Delphi believes that multi-function cameras and radar are the two most important technologies for ADAS in the immediate future.  Cameras do a great job at recognising objects and provide accurate edge details, radar has excellent range and range rate detection without being impacted by lighting and visibility issues that can affect camera systems.  Sensor fusion, the combination of both radar and camera systems, can provide a highly accurate view that we believe provides the most robust solution for collision imminent braking.  Delphi's RACam is our next generation sensor fusion system, combining both radar and vision into a single compact package that leverages developments size and cost reduction.  Although camera systems will continue to improve in performance and may at some point reduce reliance on radar, for now both technologies are an important part of a complete system.

What can these multi-function cameras offer? 

Multi-function cameras will continue to proliferate, and the number of features will continue to grow as advancements are made in imagers, faster processors, reduced package size and more advanced algorithms.  Forward looking cameras can detect lane markings, identify pedestrians, cyclists and animals, interpret traffic signs, optimise headlight high beam usage, present enhanced night vision images and identify objects as part of a forward collision warning system.  Rear-facing cameras provide parking assist functions, and can be enhanced to include rear collision warning functions.  Cameras as a part of a sensor fusion system combined with radar can provide even greater accuracy for systems that provide autonomous braking and steering control.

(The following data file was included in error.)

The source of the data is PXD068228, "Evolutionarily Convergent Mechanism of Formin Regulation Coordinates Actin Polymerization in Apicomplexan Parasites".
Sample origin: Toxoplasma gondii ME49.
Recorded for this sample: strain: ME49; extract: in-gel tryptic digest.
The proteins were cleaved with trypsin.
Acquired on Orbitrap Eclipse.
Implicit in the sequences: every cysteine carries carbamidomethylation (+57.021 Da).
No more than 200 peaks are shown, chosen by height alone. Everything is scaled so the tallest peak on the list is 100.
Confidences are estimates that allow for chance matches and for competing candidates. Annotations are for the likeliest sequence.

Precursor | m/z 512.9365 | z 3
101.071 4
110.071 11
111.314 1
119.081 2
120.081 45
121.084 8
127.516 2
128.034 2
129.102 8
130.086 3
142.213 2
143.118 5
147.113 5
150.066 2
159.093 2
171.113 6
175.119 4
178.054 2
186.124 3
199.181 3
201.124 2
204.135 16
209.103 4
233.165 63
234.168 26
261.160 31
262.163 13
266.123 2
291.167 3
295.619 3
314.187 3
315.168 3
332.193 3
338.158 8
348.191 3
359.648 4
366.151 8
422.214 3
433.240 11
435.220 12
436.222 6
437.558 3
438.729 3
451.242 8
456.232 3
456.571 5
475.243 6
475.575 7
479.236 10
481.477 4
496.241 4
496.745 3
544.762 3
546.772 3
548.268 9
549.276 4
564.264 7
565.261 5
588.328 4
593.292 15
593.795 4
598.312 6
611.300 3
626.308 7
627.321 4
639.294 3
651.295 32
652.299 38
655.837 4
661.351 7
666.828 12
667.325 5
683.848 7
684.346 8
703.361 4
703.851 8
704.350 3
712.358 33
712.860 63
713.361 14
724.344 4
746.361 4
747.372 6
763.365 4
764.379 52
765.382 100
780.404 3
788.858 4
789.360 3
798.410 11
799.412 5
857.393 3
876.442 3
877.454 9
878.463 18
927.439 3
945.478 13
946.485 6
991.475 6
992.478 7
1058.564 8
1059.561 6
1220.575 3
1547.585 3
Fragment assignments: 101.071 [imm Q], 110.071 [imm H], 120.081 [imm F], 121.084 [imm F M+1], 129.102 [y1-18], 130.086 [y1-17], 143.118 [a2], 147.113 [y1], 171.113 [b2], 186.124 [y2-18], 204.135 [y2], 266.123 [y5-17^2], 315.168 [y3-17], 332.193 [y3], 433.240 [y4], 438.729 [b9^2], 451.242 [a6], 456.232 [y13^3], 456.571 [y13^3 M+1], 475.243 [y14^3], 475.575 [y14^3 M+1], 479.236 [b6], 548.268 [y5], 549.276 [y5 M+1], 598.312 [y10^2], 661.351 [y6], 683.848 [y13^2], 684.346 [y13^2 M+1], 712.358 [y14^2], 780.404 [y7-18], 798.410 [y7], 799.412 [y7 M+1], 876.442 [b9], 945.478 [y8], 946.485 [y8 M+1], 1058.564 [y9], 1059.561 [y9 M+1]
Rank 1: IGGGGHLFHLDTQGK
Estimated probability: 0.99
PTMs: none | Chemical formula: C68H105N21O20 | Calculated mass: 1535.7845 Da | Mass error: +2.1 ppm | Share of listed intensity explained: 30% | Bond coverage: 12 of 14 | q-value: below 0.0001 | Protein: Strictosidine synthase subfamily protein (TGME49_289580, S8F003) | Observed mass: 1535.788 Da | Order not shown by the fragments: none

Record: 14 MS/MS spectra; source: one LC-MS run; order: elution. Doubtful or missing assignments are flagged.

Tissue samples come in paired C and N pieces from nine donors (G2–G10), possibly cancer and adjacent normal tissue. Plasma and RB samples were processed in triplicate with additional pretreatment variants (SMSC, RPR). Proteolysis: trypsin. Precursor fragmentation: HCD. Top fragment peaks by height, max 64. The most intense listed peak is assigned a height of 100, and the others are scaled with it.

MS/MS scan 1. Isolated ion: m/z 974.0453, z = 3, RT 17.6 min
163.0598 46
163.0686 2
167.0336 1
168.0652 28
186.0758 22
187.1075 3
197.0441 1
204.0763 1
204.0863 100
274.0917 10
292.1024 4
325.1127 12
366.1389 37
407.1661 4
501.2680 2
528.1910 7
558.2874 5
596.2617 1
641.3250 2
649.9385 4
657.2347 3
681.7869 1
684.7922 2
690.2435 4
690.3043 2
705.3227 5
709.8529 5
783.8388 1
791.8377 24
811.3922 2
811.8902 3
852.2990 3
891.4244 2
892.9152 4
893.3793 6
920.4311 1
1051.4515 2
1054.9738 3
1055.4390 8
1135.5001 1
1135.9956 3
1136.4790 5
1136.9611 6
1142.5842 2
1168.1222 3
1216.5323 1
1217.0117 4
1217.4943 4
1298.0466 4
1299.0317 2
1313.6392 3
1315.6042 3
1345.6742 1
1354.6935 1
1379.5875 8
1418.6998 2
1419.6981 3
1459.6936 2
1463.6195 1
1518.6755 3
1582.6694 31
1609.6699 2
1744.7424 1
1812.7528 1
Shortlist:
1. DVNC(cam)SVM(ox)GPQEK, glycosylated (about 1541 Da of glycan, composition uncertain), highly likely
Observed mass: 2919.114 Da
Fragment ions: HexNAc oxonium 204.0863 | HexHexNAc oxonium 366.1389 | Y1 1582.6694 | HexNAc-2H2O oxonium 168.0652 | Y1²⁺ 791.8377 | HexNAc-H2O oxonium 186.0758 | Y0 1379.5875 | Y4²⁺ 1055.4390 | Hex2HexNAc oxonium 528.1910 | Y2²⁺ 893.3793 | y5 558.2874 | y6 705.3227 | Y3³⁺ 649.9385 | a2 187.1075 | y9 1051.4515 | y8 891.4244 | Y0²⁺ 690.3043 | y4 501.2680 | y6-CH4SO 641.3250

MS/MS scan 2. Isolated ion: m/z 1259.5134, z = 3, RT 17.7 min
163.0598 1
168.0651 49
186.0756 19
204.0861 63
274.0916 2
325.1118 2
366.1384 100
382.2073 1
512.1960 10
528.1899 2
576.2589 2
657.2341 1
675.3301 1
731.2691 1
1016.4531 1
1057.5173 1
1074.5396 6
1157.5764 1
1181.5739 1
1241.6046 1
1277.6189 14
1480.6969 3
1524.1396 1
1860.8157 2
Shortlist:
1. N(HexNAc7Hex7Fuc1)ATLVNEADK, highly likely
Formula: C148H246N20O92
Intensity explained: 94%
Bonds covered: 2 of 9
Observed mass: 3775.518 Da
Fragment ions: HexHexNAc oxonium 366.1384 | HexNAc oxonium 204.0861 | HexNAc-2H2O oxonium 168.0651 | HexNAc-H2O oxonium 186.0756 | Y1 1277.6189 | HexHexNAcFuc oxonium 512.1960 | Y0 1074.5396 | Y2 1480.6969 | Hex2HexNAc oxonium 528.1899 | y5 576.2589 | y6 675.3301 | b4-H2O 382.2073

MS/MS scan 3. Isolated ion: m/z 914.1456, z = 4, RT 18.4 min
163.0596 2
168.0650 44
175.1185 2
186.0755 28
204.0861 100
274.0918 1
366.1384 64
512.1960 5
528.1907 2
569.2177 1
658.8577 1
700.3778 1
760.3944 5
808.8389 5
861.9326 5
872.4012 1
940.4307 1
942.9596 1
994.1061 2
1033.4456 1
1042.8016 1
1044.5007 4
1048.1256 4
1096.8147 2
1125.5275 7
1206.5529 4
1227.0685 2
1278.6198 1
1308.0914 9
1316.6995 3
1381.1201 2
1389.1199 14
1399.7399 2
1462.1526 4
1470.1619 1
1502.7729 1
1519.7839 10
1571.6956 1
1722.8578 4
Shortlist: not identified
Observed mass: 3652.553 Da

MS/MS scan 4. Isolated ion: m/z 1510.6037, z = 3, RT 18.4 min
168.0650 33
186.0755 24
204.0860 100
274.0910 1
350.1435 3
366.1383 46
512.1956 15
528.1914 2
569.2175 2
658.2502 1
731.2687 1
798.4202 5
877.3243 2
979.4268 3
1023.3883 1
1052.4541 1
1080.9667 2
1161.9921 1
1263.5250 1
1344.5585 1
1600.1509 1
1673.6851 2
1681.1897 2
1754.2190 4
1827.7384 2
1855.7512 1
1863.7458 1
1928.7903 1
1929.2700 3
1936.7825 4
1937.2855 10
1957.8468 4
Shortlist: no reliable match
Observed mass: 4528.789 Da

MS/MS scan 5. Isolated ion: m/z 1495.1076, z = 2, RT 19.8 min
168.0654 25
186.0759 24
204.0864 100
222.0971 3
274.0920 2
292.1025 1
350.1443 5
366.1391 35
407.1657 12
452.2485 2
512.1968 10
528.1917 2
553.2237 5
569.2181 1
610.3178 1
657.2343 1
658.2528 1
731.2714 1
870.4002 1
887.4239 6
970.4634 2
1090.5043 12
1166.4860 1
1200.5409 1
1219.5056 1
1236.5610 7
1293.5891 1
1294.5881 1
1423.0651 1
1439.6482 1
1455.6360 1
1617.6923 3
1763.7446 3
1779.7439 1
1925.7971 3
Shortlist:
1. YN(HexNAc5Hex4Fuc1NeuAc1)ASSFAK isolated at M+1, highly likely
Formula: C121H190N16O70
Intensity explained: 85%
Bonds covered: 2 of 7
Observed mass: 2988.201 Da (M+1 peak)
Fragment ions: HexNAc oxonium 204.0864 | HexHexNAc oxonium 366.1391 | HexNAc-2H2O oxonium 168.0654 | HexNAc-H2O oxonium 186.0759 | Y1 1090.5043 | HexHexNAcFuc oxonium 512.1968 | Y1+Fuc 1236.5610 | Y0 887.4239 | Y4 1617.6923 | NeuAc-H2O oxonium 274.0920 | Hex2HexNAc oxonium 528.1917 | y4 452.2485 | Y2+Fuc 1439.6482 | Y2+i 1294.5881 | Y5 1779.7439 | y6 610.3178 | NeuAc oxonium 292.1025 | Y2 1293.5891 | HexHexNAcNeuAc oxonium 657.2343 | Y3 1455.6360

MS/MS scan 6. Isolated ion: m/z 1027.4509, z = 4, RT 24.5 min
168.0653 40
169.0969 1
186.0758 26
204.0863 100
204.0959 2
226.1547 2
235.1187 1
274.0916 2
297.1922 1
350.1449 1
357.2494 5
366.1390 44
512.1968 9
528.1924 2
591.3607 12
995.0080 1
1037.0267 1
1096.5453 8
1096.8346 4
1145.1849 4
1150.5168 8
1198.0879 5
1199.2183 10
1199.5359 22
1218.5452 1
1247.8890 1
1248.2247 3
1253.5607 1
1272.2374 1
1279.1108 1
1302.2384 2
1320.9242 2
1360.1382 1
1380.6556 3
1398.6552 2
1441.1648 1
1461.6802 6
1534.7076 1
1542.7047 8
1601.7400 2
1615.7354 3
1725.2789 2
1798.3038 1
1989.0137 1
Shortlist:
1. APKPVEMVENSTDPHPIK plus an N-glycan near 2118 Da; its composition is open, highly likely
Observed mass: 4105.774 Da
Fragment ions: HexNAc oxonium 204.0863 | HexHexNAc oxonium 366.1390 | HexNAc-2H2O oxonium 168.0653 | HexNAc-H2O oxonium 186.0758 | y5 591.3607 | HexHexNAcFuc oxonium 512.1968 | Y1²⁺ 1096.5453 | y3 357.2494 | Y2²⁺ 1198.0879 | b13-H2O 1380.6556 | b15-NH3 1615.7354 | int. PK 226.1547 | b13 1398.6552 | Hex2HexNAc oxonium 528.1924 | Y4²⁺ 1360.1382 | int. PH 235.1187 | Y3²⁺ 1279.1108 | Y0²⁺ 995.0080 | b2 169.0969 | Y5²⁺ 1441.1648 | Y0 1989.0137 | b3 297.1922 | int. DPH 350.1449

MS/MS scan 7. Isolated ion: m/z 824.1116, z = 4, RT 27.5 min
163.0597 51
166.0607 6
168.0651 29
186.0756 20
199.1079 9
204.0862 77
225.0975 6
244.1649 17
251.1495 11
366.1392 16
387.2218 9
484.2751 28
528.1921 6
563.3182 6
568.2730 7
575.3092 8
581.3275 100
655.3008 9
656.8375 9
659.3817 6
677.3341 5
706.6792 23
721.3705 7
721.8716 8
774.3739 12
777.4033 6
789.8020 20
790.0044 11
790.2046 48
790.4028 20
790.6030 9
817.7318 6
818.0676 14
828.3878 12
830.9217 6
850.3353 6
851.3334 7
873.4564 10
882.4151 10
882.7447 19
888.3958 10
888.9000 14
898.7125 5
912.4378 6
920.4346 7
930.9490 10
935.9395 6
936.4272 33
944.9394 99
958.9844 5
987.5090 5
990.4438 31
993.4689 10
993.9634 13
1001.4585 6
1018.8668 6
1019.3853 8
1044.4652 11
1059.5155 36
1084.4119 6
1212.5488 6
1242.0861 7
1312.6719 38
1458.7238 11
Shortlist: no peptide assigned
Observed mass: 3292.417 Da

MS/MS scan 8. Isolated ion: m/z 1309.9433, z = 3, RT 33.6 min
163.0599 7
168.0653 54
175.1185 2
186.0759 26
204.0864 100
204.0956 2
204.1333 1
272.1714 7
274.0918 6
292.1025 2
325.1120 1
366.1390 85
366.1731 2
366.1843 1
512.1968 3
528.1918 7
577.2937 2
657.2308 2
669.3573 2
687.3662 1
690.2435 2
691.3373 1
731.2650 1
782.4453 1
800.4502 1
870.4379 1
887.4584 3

Delphi is an experienced market leader in vision radar fusion and a market leader using 76GHz for 360 degree sensing and offers higher performance at an equivalent price point. In 2009, Delphi launched the world's first automotive multimode electronically scanning radar and in 2010, we launched the first pedestrian detection system with full automatic braking.

Traffic sign recognition is a clear benefit of camera-based technologies in the West.  How do you see this market evolving in Europe and North America?

We are seeing an increase in demand for Traffic Sign Recognition (TSR) systems across multiple customers, especially in Europe.  This is enabled by EU consistency in traffic sign designs.  However, we also expect TSR demand to increase for US customers as well.   The processing requirements for features such as TSR and pedestrian recognition is large, so developments in less expensive processors will help to accelerate these advanced camera-based products as part of the overall single camera, multiple function approach.

While we can see such multi-function cameras on the high-end and medium segment cars, do you see this technology permeating down to the low-end at all in Europe?

We will absolutely see camera technology moving into the smaller low-cost platforms for Europe.  This trend has already started, thanks to the lower cost enabled by technology advancements and the scale-effect of increased volumes.

What about rear facing cameras?  What do you see happening in North America?

Although pending legislation in the US mandating rear cameras has been further delayed, manufacturers and consumers alike have accepted this technology and the application rate has  reached nearly 50%, with a solid growth rate predicted over the next five years.  The European market has not been as interested, with much lower adoption rates.

Could existing reverse parking sensors play a greater role in partial and full parking assistance systems?

The remainder of this interview is available on just-auto's QUBE research service